Each of the four pillars of Netflix’s chunk of the Marvel Cinematic Universe plays a different role in telling the kinds of realistic, street-level stories that Marvel’s movies and other TV shows tend to shy away from. But with Iron Fist, there’s a lot of room for improvement.
Between Daredevil, Jessica Jones, and Luke Cage (and even The Punisher, surprisingly), Netflix’s Marvel shows have investigated complicated, powerful stories about racism, sexism, police brutality, and criminal justice reform, all while fleshing out each show’s titular hero. The same can’t quite exactly be said of Iron Fist’s Danny Rand, who, in the show’s first season, repeatedly came across as being the least compelling aspect of the larger plot.
There are a number of reasons why the first season of Iron Fist was met with an almost universally negative response, the two most important being that it was both racially insensitive and narratively boring, a losing combination. It’s fair to say that Iron Fist began as a show about a privileged white kung fu master going on a lifeless hero’s journey and beating up a bunch of nondescript people of colour conveniently typecast as ninjas and monks along the way. While there’s no undoing the past, Iron Fist has the opportunity in its second season to reintroduce everyone to Danny Rand post-Defenders, and potentially put him in a position to be the sort of character whose adventures you actually want to follow.
The key to making that happen is to take the show’s focus away from Danny Rand.
In the past, it’s felt like Netflix hasn’t quite known what kind of person it wants Danny to be. He’s an outsider caught between worlds, but he also has an outsized amount of confidence in himself—two aspects of his personality which are at odds in a way that made it difficult to get a read on his character. He’s a world-weary traveller who’s seen things that most people couldn’t imagine, but he’s also the Defenders’ dorky kid brother who needs to be told to take his feet off people’s furniture.
Though these pieces of Danny could, in theory, have been woven together over the course of Iron Fist’s first season and as he appeared in Netflix’s other shows, they didn’t. Instead, they merely popped up when the plot necessitated it. The audience still needs a chance to really get to know Danny, and one of the best ways for Iron Fist’s second season to really tackle that would be to hone in on the one part of Danny’s character that Netflix has always gotten right: He’s a learner.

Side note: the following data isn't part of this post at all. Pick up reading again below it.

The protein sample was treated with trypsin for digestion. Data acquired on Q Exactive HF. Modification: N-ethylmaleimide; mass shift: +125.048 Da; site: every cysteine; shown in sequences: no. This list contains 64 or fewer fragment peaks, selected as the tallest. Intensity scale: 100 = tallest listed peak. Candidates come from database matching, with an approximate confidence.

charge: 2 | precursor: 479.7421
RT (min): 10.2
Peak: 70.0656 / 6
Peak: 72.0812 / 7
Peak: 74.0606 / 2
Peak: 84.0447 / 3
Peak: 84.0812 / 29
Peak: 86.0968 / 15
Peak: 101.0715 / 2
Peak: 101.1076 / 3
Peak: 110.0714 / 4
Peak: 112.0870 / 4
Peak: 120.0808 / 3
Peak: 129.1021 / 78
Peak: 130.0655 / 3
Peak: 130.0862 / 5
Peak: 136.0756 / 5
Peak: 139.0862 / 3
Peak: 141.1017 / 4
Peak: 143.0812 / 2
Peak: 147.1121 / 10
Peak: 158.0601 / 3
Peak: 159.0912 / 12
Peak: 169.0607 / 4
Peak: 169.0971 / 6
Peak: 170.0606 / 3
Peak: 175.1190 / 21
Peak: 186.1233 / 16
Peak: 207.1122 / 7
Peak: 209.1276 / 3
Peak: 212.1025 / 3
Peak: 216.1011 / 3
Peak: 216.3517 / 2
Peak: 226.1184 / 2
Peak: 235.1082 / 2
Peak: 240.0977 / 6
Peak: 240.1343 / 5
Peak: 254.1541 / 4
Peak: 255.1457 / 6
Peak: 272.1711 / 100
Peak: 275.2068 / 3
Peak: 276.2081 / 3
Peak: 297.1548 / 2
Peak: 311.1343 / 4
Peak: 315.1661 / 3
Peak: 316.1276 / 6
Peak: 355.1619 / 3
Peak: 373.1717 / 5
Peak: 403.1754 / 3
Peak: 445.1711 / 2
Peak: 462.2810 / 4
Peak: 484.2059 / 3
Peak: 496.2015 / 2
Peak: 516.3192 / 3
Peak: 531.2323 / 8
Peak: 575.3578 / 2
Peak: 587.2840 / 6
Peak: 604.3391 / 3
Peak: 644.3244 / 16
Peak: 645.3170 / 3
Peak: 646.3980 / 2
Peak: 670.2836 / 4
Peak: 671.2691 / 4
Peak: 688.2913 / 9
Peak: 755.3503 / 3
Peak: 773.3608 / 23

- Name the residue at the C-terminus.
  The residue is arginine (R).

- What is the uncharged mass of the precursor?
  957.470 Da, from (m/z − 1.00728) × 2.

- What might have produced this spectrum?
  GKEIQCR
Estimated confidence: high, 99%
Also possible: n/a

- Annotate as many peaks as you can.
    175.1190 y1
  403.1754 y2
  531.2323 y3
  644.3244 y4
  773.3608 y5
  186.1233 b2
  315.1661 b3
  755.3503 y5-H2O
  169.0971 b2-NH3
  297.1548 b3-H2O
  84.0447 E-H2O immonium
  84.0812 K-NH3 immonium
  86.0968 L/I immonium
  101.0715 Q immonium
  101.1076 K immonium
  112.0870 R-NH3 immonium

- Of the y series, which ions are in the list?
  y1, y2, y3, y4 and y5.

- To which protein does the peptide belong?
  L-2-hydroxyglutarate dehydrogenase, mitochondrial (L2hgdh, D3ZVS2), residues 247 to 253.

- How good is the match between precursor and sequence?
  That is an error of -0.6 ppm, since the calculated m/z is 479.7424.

Being forced to learn how to adapt when presented with new information in unfamiliar environments is the essence of Iron Fist’s origin story, and it’s something that Iron Fist should continue to emphasise about the character. Even though the MCU’s Danny has already become the Iron Fist, he’s still a long way from being a wise man of the world—in no small part because he spent the bulk of his life in a parallel dimension away from normal society.
Technically speaking, Danny’s still very new to the world even though he’s been back from K’un-Lun for a bit of time now, and it makes sense that a big part of his continued education would be tied to his interactions with the other people in his orbit like Colleen Wing and Misty Knight. Though Matt Murdock isn’t likely to make an on-screen appearance in the new season, his interactions with Iron Fist during The Defenders play a large role in shaping Danny’s motivations as he moves forward.
With Daredevil missing in action, Danny takes it upon himself to defend the streets of Hell's Kitchen and beyond since the NYPD can’t or won’t. Again, though, as noble as his intentions are (and as lovely a way as that is to tie Iron Fist to another series), Danny doesn’t really know this New York City as it exists today. If he wants to fill the space that Daredevil—a man who lived in New York for his entire life—has left behind, he needs to learn what it means to be someone who can move through the city deftly and with purpose.
That’s why the presence of Misty and Colleen is so important—not so that they can literally sit Danny down and teach him how not to be that guy padding barefoot around Manhattan, but rather so that he has an opportunity to learn simply by getting out of their way and paying attention.
It would be odd (but welcomed) if Iron Fist were to suddenly become that Daughters of the Dragon show we’ve all been jonesing for--and Danny does need to be able to exist on his own, if only to justify an Iron Fist series’ existence. Naturally, there are parts of Iron Fist’s second season that can only and should only focus on Danny. If the season really wants to shine, though, it’s going to have to make sure that he remembers and appreciates all of the people in his corner that are really making Iron Fist thrilling.